Senior Demonstration Project allows growth opportunity for Stonington High School students

Story by Jessica Weber, Co-Editor-in-Chief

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Every year, each graduating senior is tasked with designing a “Senior Project”– officially called a “Senior Demonstration Project” by the Connecticut State Department of Education–that consists of fieldwork time with a mentor, journal entries, a research paper, and a fifteen-minute presentation. The Senior Project at Stonington High School began after a state law in 2012 mandated that each local and regional board of education create a student success plan for secondary school students. Ultimately, the Senior Demonstration Project (also called a capstone experience, culminating project, or senior exhibition in other parts of the state) is the final part to that success plan, condensing students’ academic and career goals into something that will help them once they graduate.

For some students, the Senior Project is a way for them to get real-world experience within their prospective career field. Senior Halle Anderson, who has already been admitted to the Physical Therapy program at the University of Massachusetts Lowell, worked with a local physical therapist in order to learn more about the field by observing and helping with patients’ sessions. Jason Kilcoyne’s project is similar to Anderson’s–he shadowed a physical therapist at Spectrum Physical Therapy.

“It was really cool to be able to see everything in a clinical setting,” Kilcoyne said.

Yet physical therapy isn’t the only career students have gained exposure to through their fieldwork hours this year; Sophia Anderson has generated a potential business plan for a sandwich shop that she would like to run one day by working with local business owner and entrepreneurial coach Stephen Clemente, who owns Sticky Situations in the Old Mystic Village.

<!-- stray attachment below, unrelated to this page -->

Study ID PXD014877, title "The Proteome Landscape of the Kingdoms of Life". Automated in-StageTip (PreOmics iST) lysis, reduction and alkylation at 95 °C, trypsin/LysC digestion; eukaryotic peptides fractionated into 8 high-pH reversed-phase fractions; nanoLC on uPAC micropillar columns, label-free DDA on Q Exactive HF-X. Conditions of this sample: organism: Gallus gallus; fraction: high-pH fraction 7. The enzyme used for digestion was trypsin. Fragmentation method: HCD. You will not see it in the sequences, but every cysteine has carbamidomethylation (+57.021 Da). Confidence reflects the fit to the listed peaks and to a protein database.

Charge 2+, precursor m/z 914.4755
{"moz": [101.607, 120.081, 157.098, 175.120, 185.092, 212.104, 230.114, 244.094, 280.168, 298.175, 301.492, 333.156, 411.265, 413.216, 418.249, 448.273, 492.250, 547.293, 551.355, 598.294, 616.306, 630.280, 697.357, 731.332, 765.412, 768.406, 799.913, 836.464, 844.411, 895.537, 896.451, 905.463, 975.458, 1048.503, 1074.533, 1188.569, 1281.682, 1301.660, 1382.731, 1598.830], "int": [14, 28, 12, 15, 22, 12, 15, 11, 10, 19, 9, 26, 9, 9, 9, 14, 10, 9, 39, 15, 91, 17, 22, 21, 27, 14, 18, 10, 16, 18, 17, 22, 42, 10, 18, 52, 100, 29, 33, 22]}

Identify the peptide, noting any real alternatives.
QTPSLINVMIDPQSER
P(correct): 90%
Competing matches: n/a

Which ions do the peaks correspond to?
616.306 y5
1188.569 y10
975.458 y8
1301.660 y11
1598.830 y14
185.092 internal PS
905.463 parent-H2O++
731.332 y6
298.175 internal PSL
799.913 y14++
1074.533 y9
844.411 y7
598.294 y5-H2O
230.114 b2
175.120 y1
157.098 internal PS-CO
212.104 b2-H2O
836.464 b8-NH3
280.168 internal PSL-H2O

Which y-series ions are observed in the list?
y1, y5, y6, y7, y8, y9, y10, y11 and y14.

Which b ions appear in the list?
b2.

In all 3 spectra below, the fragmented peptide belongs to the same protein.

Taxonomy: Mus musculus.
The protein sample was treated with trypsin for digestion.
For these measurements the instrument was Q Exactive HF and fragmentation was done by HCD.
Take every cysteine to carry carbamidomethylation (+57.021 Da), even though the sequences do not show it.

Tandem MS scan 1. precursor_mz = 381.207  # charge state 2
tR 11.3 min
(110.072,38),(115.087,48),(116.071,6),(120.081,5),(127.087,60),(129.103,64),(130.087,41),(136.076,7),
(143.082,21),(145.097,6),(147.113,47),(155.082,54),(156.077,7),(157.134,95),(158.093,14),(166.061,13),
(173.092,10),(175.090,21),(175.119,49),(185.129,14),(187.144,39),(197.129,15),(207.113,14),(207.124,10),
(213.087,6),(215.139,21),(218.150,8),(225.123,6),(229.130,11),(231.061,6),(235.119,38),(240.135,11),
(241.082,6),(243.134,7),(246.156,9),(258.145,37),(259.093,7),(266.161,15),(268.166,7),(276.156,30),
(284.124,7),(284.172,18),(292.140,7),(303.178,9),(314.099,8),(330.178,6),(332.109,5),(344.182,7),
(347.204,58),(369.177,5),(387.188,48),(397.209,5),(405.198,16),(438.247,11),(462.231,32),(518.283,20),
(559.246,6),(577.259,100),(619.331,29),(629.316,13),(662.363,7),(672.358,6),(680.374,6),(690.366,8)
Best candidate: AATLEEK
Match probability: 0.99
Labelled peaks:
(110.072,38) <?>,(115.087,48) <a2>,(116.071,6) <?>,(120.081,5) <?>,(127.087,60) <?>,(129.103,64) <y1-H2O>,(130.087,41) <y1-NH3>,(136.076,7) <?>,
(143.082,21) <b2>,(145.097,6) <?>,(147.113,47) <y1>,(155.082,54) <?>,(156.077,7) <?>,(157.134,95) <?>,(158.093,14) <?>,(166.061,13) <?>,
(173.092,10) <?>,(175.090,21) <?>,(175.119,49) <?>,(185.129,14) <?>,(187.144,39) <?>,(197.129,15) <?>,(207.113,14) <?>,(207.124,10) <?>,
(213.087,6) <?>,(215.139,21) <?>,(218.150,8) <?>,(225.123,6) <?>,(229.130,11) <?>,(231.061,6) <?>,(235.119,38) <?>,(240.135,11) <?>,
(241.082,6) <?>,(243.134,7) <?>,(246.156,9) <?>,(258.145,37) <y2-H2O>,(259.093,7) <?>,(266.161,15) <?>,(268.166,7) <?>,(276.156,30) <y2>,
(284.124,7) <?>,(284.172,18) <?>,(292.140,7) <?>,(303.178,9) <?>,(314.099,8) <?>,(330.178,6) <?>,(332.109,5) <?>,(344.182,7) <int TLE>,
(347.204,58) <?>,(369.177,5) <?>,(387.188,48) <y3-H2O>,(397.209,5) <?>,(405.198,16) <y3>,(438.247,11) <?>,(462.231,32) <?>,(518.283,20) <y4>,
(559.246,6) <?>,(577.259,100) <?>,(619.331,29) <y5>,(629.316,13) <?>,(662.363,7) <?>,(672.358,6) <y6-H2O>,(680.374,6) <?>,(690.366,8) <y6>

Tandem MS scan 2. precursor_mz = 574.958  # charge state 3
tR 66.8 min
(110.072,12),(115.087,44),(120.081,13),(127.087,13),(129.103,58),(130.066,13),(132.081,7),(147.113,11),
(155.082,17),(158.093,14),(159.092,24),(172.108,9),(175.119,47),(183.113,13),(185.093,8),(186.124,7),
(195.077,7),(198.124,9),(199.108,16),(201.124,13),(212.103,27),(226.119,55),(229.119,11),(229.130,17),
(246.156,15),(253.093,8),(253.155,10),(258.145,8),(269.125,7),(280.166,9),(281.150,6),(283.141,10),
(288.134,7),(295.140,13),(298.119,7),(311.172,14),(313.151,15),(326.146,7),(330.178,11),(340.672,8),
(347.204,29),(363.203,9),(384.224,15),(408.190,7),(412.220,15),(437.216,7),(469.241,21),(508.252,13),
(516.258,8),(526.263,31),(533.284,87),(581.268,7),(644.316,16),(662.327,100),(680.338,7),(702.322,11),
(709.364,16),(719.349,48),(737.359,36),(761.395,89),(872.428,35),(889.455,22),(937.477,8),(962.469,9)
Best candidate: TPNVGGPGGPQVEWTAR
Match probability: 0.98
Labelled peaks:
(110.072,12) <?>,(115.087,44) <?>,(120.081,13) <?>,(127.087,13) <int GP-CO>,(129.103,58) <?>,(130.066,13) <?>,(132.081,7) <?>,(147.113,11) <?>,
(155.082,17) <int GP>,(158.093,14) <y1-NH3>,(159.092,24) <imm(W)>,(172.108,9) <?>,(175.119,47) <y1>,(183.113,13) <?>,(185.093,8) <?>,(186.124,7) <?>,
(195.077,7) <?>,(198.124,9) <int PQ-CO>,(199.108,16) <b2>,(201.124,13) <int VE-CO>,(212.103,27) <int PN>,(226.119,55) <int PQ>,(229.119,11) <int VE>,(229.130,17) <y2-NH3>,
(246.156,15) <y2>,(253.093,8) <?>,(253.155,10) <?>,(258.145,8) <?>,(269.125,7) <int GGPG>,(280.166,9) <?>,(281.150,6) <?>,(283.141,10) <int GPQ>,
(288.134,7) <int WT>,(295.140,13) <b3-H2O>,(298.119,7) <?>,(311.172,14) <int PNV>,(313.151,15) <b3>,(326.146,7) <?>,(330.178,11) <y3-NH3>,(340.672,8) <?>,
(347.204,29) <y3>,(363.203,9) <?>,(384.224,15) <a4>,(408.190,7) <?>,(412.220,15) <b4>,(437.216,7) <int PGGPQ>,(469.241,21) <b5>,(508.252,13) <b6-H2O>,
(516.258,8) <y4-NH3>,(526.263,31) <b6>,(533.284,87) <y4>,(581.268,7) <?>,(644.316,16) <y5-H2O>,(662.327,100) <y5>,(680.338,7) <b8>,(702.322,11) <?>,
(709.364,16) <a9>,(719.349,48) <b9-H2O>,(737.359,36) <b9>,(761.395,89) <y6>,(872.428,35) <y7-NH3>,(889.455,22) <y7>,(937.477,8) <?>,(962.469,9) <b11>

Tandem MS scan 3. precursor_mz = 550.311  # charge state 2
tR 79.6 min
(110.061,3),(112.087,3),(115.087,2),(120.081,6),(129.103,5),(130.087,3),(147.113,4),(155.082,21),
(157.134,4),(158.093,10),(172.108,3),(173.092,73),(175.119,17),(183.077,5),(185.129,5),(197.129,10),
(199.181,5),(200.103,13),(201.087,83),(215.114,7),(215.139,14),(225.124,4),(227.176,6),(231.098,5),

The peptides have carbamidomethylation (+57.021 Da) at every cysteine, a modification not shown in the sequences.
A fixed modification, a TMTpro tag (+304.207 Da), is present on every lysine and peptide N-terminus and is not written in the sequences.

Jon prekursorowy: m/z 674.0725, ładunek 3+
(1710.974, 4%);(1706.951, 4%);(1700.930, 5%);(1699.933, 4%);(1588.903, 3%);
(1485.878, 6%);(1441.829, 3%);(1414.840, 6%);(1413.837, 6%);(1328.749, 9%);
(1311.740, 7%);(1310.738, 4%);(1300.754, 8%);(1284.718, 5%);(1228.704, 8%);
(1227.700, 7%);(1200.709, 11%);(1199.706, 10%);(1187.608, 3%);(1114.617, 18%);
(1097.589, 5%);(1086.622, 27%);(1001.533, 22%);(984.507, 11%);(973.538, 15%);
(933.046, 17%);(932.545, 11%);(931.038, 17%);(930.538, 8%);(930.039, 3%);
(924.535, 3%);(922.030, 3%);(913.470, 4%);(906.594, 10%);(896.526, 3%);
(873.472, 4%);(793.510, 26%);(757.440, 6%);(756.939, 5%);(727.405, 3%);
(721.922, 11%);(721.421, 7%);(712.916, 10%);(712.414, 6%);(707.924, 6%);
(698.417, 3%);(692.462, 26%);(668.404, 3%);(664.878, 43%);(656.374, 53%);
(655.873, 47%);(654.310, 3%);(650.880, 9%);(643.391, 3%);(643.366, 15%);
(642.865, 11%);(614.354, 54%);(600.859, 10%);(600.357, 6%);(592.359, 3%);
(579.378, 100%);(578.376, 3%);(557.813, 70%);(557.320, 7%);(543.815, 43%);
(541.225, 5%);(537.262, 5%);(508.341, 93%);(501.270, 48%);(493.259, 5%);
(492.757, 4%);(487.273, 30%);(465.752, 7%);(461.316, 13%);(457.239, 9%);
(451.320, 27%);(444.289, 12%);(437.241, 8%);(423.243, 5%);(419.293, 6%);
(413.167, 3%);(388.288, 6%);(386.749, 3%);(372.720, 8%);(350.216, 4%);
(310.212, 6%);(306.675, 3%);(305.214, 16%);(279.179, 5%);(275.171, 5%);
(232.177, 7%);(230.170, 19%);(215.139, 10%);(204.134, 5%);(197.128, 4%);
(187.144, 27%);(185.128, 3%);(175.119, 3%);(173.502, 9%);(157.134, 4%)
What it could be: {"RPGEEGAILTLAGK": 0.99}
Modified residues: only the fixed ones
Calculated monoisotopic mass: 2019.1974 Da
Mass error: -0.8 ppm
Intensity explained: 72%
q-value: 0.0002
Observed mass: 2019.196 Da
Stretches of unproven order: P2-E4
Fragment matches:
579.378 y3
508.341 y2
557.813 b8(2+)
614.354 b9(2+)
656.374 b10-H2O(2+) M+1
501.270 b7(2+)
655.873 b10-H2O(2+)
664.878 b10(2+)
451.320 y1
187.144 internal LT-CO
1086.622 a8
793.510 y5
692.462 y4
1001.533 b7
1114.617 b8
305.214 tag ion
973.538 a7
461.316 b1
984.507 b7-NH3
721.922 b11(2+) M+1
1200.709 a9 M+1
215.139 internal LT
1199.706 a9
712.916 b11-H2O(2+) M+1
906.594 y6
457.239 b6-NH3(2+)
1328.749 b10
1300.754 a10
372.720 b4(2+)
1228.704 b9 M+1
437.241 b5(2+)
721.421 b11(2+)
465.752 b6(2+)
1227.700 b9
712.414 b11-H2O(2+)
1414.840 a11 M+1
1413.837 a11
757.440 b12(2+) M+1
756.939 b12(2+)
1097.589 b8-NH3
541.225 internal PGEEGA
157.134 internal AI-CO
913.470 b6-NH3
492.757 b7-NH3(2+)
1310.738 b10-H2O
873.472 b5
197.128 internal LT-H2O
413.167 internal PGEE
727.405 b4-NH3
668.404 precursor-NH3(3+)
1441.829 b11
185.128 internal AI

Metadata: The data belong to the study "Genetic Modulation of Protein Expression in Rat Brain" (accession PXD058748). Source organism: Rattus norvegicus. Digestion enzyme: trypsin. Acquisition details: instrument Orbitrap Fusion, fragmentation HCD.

Others such as Sarah Beverly, Erin Craig, and Lily Bockowski have taken their hobbies and passions, photography in these cases, to another level by working with professionals to hone their skills.

Many current seniors have already completed their project or took advantage of their free time by completing their required fifteen hours of fieldwork over summer vacation. For others, however, the fast approaching deadline for completed journal entries summarizing their completed hours is generating a newfound sense of anxiety. If seniors miss the deadlines for their project, their senior privileges are revoked until the supplementary materials are turned in.

Many have described the responsibilities of the Senior Project as burdensome, wishing that they could focus their time and attention on their college and scholarship applications and rigorous academic course load. One of the main goals of the Senior Demonstration Project, as listed on the Master-Based Learning Resource Center, is to increase the academic rigor of senior year. It is described that “a more academically and intellectually challenging senior year, filled with demanding but stimulating learning experiences such as senior demonstration project, the reasoning goes, can reduce senior year learning loss, keep students in school longer (or otherwise engaged in learning), and increase preparation for college and work.” Some argue that if they are continuing to challenge themselves senior year by taking difficult classes, they should not have to participate in the Senior Project program.

Yet regardless of students’ opinion, the Senior Project has become an important and pivotal part of the last year at Stonington High School. As seniors progress through their final months of comfort and routine, their Senior Projects will continue to push them to step outside their comfort zone and develop a passion and plan for life after SHS.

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Senior Demonstration Project allows growth opportunity for Stonington High School students